Major domestic equity indexes closed out the trading day with gains in excess of one percent on Tuesday, helped by chip and transport stocks as cheaper prices following the steep decline brought back the bargain hunters.

All 11 major S&P 500 sectors ended trading day in the black, after a volatile session that pushed the benchmark S&P 500 lower and close to confirming its second correction of 2018.

The Philadelphia semiconductor index ended the day with a gain of 4.2 percent, its largest one-day percentage gain since March. Intel rose 5.2 percent and gave the largest single-stock helping hand to the S&P 500 index.

Shares of companies producing computer chips also gained following a brokerage upgrade of Nvidia shares and a better-than-expected report from KLA-Tencor. Nvidia rose 9.4 percent and KLA-Tencor shares were up 7.6 percent.

The Dow Jones Transport Average end the day up 2.8 percent, its largest one-day rise in about a year. A decline in oil prices most likely played a significant role.

Market volatility has spiked in recent weeks, stemming from higher interest rates and concerns over economic growth peaking and the increase in trade tensions. There is also considerable uncertainty surrounding congressional elections now just a week away.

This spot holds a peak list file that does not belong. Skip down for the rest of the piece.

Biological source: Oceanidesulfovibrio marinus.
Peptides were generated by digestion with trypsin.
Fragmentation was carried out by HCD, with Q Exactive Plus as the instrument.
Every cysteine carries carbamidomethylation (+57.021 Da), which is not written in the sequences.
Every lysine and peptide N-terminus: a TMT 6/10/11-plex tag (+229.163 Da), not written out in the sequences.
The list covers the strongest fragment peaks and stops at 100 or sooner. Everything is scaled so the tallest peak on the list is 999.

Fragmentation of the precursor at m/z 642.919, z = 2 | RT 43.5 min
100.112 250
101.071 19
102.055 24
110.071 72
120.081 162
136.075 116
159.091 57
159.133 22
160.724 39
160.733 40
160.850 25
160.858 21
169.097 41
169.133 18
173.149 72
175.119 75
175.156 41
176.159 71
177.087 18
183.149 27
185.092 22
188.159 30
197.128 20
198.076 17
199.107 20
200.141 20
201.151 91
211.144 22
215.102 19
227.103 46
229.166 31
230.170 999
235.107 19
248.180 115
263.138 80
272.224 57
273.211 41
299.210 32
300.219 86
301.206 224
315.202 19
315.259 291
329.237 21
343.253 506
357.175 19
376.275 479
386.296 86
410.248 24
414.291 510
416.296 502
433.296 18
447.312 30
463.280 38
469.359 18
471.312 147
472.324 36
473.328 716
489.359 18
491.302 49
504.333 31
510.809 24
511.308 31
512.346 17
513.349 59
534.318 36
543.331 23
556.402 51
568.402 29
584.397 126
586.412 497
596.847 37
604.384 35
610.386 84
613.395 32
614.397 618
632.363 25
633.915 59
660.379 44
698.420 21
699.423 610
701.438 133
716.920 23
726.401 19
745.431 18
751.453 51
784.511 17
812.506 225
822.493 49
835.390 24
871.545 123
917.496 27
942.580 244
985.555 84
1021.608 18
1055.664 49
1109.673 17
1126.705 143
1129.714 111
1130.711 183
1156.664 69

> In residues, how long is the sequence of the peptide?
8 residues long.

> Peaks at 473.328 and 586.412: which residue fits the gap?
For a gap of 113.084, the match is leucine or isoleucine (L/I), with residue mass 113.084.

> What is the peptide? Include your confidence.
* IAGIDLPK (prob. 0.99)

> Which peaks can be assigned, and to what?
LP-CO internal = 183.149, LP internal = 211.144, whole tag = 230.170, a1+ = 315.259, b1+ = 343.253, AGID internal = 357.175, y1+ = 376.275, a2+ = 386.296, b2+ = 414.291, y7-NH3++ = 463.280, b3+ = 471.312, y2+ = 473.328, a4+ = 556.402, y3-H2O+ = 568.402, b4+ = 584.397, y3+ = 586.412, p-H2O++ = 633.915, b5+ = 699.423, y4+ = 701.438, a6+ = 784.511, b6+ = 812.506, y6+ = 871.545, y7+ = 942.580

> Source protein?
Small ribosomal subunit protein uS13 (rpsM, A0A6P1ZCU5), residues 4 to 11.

The S&P 500 index is on pace for its largest monthly percentage drop in more than eight years. At the same time, S&P 500 companies are on pace for an overall 25.3 percent increase in third-quarter earnings with more than half of the constituents having reported, according to I/B/E/S data from Refinitiv.

Despite the large overall earnings increase, some high-profile companies have issued disappointing reports. For example, General Electric fell 8.8 percent after the company drastically reduced its dividend and said it faced a deeper accounting probe.

In other news, Coca-Col’s shares were up 2.5 percent after the company’s quarterly revenue and earnings numbers exceeded Street expectations.

Under Armour saw its share price rise 24.7 percent after an upbeat quarterly and full-year earnings forecast.

Approximately 9.6 billion shares changed hands on the major domestic equity exchanges, a number that was well above the 8.6 billion share daily average over the past 20 trading sessions.